A Whipple procedure surgery typically takes 4 to 12 hours to complete. You will be put to sleep under general anesthesia, so you will not feel anything or remember anything.

Once the surgery begins, your surgeon will make a large incision in your abdomen unless you have laparoscopic surgery. In that case, there will be a couple of small incisions.

Your surgeon will first remove the part of your pancreas where the tumor is located, the tissue around the tumor, the small bowel, the lower section of the bile duct, the gall bladder, nearby lymph nodes, and sometimes a part of your stomach.

The final part of the Whipple procedure is reconstructive. Your surgeon will take what’s left of your pancreas and bile duct and attach them to your small intestine, and then the small intestine will be reattached to your stomach.


The Whipple procedure is major surgery. You can expect to be in the hospital for one to two weeks following surgery.

You will have pain for a while after the procedure. During your hospital stay, your pain will be managed by your care team. You will be sent home with a pain management plan that will likely include prescription pain medications.

Other post-op medications might also be necessary, such as antibiotics, insulin, digestive enzymes, or medications to prevent clots in your legs. It is important to carefully follow your care team’s and pharmacist’s post-op directions.

You will be given IV fluids and possibly a feeding tube until you can eat and drink again. When you can eat and drink again, you will be on a clear, liquid diet for a few days. Your healthcare team will introduce solid foods once they feel you are ready. Once you are home, your care team might recommend eating smaller, more frequent meals throughout the day and taking only small sips of liquid while eating. If you’ve experienced weight loss, foods higher in calories and protein might also be suggested.

You will need a ride home from the hospital and should have someone at home with you for several days to weeks following your surgery, as it will be difficult to perform even the smallest everyday tasks, such as bathing, eating, and drinking.

Your surgery team will discuss when you can return to normal activities. For most, the timeline is typically 4-6 weeks post-surgery.


As with any surgery, there are risks. The Whipple procedure is very complex, with approximately one-third of people having complications.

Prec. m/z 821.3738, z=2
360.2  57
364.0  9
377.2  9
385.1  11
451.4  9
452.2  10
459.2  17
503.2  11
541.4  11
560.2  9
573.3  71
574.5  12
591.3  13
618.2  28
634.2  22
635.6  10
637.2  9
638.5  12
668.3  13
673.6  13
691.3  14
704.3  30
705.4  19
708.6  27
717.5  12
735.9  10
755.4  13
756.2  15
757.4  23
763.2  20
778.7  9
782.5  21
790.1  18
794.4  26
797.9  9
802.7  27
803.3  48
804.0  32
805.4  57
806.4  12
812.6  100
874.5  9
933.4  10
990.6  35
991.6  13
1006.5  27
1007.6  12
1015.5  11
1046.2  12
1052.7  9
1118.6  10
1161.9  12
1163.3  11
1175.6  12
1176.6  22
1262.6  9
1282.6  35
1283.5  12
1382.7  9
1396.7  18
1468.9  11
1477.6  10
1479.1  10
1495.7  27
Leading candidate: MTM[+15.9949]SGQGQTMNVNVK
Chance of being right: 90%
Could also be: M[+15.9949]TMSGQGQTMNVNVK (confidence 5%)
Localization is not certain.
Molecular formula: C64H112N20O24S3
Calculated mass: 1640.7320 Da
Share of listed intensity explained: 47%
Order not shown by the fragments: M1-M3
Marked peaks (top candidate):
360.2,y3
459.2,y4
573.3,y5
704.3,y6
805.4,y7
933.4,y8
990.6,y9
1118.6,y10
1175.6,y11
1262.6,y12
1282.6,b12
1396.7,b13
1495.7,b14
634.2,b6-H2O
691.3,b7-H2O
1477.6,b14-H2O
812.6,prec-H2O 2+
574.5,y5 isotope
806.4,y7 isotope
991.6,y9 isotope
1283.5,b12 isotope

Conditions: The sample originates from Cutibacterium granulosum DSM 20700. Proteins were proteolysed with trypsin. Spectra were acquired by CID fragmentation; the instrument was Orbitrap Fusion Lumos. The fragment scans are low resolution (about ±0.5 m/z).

These can be minor, such as bowel changes, difficulty digesting food, and weight loss. Other complications could include:

  • Bleeding
  • Infection
  • Pancreatitis
  • Diabetes (temporary or permanent)
  • Fistulas (an abnormal connection between two body parts)
  • Leaking of pancreatic juices from the incision site, bowel leakage, or leakage from other organs involved.

To lessen your chance of complications, you will want to closely follow all pre and post-op instructions and select a very skilled surgeon that operates in a hospital that performs frequent Whipple procedures each year.


Compared to other cancers, pancreatic cancer is actually pretty rare. The disease accounts for only about 3% of all cancers, and a person with an average risk of pancreatic cancer only has about a 1% chance of developing the disease.

Family history and poor lifestyle choices such as smoking, excess drinking, and being overweight increase your chances of developing pancreatic cancer. The likelihood of developing pancreatic cancer also increases with age. It is most often diagnosed in those 45 and older.

If you or a family member has been diagnosed with pancreatic cancer, one of the most important things you can do to increase your chances of survival and quality of life is to have an educated and skilled doctor, surgeon and care staff to help you make the best decisions for your unique pancreatic cancer diagnosis.

Our surgeons at The Surgical Clinic have over 40 surgeons with multiple specialties throughout Middle Tennessee. Click here to find the Middle Tennessee location and physician closest to you.